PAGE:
Air Force Lt. Col. sues to block 'don't ask' discharge
Updated 5:24 p.m. ET
One of the highest-ranking military officers investigated for violating the military's "don't ask, don't tell" policy filed suit on Wednesday in an effort to block the Air Force from discharging him.
Air Force Lt. Col. Victor Fehrenbach filed a request for a temporary restraining order in U.S. District Court in Idaho, arguing a discharge will cause him irreparable harm and that the government cannot prove that his continued service hinders “morale, good order and discipline, and unit cohesion.” It's one of the first cases to use a legal line of reasoning established in a 2008 ruling by the U.S. Court of Appeals for the Ninth Circuit in the case of an Air Force Major who challenged the gay ban.
Fehrenbach flew almost 90 combat missions in Iraq, Afghanistan, and Kosovo, but has been on desk duty at Mountain Home Air Force Base in Idaho since 2008, when the Air Force launched an investigation into allegations that he sexually assaulted a civilian and violated "don't ask, don't tell."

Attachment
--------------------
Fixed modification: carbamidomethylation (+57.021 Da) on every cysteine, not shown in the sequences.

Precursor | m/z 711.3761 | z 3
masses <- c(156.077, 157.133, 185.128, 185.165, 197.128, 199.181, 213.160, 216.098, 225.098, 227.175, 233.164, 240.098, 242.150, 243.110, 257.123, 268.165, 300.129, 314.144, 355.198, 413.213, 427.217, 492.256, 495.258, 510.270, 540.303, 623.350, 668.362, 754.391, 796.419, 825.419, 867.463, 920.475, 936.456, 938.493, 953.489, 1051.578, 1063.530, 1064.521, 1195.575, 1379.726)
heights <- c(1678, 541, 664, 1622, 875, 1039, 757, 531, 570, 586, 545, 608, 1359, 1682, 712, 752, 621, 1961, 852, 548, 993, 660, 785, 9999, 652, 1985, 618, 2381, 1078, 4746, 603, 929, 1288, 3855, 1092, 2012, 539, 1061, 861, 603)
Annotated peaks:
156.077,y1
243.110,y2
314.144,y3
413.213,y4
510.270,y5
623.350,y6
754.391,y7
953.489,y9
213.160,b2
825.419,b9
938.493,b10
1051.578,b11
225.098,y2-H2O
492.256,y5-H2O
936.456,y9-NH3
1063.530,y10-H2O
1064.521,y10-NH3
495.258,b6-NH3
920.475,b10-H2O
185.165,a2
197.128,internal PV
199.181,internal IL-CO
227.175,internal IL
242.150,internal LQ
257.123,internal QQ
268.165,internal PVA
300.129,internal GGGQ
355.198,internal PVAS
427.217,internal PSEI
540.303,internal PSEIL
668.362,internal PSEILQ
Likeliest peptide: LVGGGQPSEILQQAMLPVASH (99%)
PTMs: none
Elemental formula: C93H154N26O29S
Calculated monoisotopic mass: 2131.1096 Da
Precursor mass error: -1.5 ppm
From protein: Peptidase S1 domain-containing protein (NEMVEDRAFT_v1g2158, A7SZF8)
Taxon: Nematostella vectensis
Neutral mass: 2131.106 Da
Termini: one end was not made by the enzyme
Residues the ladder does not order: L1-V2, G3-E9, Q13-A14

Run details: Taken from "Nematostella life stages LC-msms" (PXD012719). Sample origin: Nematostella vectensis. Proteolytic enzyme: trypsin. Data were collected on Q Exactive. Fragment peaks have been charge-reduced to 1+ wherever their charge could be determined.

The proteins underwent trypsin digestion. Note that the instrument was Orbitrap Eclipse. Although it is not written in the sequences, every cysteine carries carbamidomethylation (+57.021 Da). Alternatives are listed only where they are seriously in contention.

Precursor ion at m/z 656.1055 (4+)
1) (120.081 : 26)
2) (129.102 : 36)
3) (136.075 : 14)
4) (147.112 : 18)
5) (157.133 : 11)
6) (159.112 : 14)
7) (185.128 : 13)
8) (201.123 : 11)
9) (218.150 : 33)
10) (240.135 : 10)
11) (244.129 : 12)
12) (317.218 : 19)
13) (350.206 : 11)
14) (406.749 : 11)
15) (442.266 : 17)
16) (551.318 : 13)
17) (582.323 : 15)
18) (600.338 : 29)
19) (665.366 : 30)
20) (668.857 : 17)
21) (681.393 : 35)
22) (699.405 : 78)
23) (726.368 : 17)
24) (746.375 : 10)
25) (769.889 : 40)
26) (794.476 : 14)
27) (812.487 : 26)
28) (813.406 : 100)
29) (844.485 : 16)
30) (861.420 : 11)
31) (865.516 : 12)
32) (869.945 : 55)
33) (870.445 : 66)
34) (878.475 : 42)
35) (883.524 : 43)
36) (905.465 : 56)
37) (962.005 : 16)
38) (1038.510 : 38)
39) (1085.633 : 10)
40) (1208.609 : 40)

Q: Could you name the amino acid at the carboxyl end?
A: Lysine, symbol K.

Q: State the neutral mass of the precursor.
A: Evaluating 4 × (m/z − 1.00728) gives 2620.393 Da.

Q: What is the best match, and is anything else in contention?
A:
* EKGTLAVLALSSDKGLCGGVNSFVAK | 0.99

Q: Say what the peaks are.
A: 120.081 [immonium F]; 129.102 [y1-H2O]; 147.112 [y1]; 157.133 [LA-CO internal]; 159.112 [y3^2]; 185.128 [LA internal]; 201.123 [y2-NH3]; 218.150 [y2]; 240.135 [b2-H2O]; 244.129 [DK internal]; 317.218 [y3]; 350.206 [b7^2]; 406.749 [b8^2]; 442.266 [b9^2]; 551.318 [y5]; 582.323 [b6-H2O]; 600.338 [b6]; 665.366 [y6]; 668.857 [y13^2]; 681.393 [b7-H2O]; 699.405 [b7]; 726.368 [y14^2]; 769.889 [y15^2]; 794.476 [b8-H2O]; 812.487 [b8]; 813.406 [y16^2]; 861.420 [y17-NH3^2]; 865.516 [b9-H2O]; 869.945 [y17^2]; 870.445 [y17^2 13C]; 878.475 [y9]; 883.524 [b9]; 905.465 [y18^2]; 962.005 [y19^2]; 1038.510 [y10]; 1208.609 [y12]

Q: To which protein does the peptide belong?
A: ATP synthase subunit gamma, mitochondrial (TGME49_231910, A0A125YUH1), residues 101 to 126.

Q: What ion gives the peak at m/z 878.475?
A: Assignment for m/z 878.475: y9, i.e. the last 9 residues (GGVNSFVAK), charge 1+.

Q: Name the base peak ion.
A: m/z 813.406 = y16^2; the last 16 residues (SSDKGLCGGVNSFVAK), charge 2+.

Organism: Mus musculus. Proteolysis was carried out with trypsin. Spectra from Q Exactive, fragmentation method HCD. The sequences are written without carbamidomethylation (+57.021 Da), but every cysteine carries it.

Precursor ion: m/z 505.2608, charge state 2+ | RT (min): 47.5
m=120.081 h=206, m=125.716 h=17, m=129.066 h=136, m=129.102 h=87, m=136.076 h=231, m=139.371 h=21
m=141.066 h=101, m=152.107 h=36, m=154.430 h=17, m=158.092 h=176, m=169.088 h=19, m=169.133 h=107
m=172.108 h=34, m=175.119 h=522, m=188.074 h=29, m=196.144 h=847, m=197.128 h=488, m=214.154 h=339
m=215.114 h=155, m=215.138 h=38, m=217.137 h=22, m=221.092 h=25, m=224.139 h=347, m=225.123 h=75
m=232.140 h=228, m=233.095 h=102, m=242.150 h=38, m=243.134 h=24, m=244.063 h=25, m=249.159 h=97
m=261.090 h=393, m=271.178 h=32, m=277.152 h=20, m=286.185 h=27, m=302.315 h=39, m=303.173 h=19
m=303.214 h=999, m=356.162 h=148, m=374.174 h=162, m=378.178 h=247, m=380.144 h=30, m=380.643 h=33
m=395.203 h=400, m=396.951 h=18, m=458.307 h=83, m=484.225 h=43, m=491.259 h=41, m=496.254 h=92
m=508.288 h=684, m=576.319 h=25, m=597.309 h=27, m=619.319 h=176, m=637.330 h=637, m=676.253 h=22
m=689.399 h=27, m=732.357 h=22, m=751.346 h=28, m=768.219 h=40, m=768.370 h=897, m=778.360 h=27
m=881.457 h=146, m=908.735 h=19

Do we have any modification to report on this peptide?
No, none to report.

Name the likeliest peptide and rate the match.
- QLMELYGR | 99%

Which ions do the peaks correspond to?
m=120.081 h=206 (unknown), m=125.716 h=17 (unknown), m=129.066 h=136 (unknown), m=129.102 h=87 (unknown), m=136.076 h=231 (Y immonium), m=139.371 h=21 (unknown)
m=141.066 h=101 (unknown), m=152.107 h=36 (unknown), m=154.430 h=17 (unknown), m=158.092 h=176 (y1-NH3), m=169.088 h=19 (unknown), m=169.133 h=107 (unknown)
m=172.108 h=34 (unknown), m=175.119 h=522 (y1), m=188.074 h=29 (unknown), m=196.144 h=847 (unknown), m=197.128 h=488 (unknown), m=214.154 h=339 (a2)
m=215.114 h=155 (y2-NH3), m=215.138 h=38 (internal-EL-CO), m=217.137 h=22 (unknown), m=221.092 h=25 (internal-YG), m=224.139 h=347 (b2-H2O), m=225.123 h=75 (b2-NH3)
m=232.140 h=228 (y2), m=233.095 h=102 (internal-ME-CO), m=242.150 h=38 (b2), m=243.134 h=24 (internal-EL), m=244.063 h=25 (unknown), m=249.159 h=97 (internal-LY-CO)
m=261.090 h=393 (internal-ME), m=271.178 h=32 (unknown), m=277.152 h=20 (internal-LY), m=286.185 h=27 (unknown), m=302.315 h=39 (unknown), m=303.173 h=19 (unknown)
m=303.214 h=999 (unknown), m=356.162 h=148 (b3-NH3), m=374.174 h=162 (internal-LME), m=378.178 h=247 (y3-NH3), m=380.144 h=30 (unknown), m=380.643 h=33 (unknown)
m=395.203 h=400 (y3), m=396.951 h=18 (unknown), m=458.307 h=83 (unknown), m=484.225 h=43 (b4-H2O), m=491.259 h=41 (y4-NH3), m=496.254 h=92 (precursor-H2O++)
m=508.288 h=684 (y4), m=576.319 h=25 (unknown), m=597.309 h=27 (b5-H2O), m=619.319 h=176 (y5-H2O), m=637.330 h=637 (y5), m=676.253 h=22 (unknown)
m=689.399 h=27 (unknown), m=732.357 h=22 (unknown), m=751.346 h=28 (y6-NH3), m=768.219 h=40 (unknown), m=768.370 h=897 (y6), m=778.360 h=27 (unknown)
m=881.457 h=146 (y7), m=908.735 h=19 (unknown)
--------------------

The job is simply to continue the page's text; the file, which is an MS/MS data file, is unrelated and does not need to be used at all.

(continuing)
“In the two years that I’ve been sitting at my desk rather than inside my jet, I’ve offered to deploy numerous times," Fehrenbach said Wednesday. "I’m ready, willing, and able to deploy tomorrow, but I’m barred from deployment, because of this unjust, discriminatory law."
The Air Force Personnel Board is still reviewing Fehrenbach’s case and government lawyers are reviewing his request for an injunction, the Air Force said Thursday. Fehrenbach, his lawyers and the nonpartisan Servicemembers Legal Defense Fund are calling on Air Force Secretary Michael B. Donley to retain Fehrenbach regardless of the board’s decision.
SLDN Executive Director Aubrey Sarvis said the Senate should follow the House and act quickly to pass the annual defense spending bill, which includes a repeal of "don't ask, don't tell."
"Why and how the hell do we end up firing our best and brightest when we’re fighting in two wars?" Sarvis said Wednesday. "If Secretary Donley does not step in, this nation will lose a service member worth $25 million in training whose skill sets are desperately needed today."
The case comes as the Log Cabin Republicans await a ruling in their constitutional challenge to "don't ask, don't tell" in federal court in California. A ruling in the group's favor would suspend the military's ability to discharge troops under the policy.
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| August 12, 2010; 6:10 AM ET
Categories: Eye Opener, Military, Oversight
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